Leadership Change in Steubenville Amid Uncertain Future

News: US News
by Nicholas Wylie  •  ChurchMilitant.com  •  September 29, 2023   

Bp. Monforton assigned auxiliary of Detroit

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STEUBENVILLE, Ohio (ChurchMilitant.com) - A Catholic diocese in Ohio is undergoing leadership change amid its uncertain future.

Bp. Jeffrey Monforton and Bp. Paul Bradley

The diocese of Steubenville, Ohio, on Thursday announced Pope Francis reassigned Bp. Jeffrey Monforton, the diocese's ordinary since 2012, as auxiliary bishop of Detroit and named Paul Bradley, former bishop of Kalamazoo, Michigan, as apostolic administrator of the Steubenville diocese.

"Today I was pleased to learn of my appointment by the Holy Father, Pope Francis, as Auxiliary Bishop of Detroit," Bp. Monforton wrote in a letter dated Sept. 28. "This appointment is bittersweet for me: my hometown is Detroit, and I look forward to 'going home' and to serve the faithful of Detroit under the leadership of Archbishop Allen Vigneron."

"On behalf of the clergy, religious, and faithful of the [archdiocese], I offer a heartfelt 'welcome home' to Bishop Monforton," Abp. Vigneron posted on X. "This is the local Church in which his priestly vocation was nurtured, and we are blessed to have him be with us once again to help unleash the Gospel."

After sharing his love for the people of Steubenville and stating Bp. Bradley will take over, 60-year-old Monforton declared in his letter, "Bishop Bradley will ensure continuity of pastoral governance for the Diocese and will carry forward the work already initiated in discerning the future for the Diocese of Steubenville."

It had been speculated prior to the sudden move that if a change were to occur, Columbus' bishop, Earl Fernandes, could be named apostolic administrator of Steubenville. In October 2022, Monforton sought to merge the smaller Steubenville diocese with that of Columbus. 

To this day, the future of the diocese remains uncertain.

"Though Pope Francis has just given me permission to retire this past May, I consider it a privilege to be asked now to accompany all of you in this Local Church during this time of transition," Bp. Bradley penned in his own Sept. 28 letter to the people of Steubenville. 

Bp. Monforton, last October, announced the controversial move to have Columbus absorb Steubenville. The plan was later put on hold after major pushback from the laity and some clerics, claiming the decision was rash and made without proper consultation of the people within the diocese. To this day, the future of the diocese remains uncertain.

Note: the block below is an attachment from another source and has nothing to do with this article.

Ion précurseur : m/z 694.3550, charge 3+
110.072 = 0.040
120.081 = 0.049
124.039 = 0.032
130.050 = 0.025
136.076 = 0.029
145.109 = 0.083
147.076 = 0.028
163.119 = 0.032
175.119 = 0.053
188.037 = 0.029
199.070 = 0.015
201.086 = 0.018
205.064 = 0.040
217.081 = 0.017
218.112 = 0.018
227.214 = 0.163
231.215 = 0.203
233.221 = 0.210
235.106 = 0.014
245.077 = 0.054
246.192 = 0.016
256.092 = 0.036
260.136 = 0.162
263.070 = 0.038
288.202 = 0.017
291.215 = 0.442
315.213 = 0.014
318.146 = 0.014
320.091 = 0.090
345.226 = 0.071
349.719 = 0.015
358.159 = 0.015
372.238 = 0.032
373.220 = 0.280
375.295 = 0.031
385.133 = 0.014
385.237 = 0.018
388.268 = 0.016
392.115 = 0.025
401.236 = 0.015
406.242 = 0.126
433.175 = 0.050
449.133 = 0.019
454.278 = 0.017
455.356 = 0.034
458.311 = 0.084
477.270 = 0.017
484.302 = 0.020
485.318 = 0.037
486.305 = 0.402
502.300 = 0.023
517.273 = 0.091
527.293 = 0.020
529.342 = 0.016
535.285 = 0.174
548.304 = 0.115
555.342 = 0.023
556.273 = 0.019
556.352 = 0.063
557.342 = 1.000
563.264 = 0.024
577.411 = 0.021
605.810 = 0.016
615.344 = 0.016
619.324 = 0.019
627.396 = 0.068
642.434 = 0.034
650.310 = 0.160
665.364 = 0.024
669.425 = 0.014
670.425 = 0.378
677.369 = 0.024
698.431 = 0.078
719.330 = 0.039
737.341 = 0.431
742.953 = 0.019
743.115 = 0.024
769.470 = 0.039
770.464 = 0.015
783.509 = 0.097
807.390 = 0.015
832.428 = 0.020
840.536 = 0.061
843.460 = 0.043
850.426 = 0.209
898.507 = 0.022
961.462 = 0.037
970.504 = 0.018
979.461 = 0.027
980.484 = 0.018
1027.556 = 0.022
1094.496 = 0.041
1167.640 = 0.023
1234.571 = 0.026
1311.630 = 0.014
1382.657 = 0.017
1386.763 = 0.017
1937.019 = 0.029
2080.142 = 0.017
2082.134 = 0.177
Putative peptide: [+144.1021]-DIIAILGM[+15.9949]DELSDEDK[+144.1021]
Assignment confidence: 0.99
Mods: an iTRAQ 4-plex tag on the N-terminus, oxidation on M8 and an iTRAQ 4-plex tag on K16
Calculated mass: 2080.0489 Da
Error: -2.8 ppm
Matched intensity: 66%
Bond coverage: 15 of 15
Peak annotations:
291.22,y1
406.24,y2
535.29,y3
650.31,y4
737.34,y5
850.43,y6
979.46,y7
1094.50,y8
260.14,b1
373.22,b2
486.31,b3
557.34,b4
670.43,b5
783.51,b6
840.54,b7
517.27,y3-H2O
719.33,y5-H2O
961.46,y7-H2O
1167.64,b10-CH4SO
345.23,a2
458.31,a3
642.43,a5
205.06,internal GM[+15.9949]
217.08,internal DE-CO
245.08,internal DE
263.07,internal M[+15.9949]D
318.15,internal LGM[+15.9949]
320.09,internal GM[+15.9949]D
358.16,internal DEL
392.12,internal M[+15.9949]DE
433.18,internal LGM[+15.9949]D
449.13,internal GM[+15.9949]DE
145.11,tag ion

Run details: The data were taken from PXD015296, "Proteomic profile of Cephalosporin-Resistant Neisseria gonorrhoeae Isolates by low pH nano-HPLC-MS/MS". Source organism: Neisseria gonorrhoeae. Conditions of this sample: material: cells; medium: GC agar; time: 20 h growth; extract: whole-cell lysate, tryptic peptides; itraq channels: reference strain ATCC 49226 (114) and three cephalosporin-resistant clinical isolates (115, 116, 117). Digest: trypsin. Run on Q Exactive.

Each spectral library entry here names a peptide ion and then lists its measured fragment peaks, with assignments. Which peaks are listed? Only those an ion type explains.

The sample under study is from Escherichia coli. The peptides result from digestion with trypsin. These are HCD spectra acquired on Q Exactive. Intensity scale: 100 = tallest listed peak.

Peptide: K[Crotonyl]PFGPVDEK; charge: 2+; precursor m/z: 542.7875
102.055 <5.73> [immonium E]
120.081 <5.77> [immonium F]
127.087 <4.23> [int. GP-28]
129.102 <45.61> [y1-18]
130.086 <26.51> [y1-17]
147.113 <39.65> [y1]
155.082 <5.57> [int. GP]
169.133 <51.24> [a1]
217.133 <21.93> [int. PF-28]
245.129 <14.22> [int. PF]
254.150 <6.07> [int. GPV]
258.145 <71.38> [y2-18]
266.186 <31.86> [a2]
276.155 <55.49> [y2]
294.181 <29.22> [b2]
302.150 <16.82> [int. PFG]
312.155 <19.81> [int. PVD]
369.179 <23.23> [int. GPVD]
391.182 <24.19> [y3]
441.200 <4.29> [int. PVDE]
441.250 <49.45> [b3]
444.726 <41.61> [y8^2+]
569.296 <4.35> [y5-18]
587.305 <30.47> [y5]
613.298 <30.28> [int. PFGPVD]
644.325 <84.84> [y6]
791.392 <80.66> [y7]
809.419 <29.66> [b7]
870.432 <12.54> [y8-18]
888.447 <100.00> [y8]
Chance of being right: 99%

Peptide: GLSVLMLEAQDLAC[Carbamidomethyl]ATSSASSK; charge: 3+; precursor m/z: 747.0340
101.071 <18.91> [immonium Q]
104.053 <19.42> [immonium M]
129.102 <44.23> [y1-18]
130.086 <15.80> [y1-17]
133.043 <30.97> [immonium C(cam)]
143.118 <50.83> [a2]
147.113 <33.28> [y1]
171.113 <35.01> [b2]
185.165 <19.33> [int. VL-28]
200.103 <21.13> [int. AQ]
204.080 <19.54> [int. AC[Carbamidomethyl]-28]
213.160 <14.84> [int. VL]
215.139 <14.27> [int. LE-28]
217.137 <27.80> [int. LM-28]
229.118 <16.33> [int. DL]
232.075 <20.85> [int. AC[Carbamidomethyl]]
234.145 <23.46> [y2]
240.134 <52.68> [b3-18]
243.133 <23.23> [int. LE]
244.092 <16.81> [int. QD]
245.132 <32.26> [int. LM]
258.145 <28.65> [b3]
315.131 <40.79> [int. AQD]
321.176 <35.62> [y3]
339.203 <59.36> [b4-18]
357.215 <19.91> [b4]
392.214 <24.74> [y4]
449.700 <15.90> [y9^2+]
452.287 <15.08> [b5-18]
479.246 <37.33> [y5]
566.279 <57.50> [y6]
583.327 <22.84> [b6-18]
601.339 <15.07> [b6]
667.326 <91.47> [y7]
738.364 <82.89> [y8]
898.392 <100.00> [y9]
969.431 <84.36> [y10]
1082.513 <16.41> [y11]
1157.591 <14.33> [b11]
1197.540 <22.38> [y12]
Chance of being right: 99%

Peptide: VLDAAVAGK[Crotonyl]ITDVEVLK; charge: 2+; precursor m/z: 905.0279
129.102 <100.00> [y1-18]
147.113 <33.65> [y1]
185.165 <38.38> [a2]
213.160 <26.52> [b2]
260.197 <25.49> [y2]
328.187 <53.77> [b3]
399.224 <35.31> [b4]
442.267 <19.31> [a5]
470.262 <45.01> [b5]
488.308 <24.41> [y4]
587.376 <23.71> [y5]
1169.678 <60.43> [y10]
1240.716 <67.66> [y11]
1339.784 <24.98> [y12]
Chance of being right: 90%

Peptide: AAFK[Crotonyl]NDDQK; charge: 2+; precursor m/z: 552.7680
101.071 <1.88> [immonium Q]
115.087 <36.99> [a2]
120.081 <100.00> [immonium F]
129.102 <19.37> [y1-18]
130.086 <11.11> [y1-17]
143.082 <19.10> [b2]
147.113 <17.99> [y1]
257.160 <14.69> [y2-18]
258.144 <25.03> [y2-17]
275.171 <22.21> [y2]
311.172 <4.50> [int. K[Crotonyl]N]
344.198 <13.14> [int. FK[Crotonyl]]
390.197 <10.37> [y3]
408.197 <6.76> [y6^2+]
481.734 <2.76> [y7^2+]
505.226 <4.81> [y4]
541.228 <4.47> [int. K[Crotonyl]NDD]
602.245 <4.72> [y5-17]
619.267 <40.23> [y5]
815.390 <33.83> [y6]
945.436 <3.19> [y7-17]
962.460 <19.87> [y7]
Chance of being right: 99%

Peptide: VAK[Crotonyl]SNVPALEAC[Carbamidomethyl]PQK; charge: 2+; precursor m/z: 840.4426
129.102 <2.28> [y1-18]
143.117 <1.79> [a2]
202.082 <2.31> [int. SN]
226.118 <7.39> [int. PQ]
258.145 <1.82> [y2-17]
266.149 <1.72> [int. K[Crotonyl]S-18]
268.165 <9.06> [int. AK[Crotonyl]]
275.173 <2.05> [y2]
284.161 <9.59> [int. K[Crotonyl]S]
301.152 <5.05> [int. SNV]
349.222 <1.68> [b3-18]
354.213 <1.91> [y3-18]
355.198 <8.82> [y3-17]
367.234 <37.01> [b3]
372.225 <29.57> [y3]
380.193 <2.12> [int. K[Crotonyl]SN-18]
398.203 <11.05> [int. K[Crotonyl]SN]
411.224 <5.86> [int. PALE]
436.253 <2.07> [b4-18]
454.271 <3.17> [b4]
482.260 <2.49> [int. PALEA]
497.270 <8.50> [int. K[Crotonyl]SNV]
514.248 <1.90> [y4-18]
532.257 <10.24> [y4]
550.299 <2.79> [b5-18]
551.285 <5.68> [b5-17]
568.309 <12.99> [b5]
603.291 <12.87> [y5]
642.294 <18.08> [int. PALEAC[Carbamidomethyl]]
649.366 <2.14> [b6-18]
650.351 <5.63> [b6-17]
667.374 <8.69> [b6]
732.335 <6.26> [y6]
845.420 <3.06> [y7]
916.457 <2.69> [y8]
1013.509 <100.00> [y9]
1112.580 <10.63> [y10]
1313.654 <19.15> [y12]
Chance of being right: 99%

Sex Abuse Claims Mishandled? 

Monforton has reportedly undergone two investigations for mishandling sex abuse allegations, but the results of the two cases have not been published. One investigation is said to have centered around the prelate mishandling sexual misconduct by Henry Foxhoven, a now-defrocked priest, who "pleaded guilty in 2018 to sexual battery against a 17-year-old girl he impregnated." Monforton reportedly received complaints about Foxhoven but failed to act. 

News Report: Diocese of Steubenville's Future Is Uncertain

The other alleged investigation was in connection with a sexual abuse claim within the Franciscan Sisters, T.O.R. A former member of the community claims to have been abused by a person who was involved with the community, but not directly a member, decades ago.

A priest stole more than $300,000 to pay for a luxurious lifestyle, including flying lessons.

"While the abuse was allegedly reported initially to the Steubenville diocese in the 1990s, sources told The Pillar that the alleged victim made contact with the diocese again in recent years, requesting financial support for therapy and other needs," The Pillar wrote. "Monforton and other diocesan officials reportedly told the alleged victim repeatedly that support was impossible, because of the financial condition of the diocese."

Still More Scandals 

Under Bp. Monforton's leadership, the Ohio diocese also suffered two financial scandals in 2020. The first — a former employee was caught embezzling $300,000 and failed to hand in payroll taxes. This cost the diocese more than $900,000 in interest and penalties, in addition to its $2.8 million debt to the IRS. Secondly, a priest stole more than $300,000 to pay for a luxurious lifestyle, including flying lessons. Church Militant documented both situations. 

The diocese of Steubenville lists on its website 31 "active priests" and four "priests on extra-diocesan assignment," along with 54 registered parishes. The diocese has a recorded Catholic population of over 38,000.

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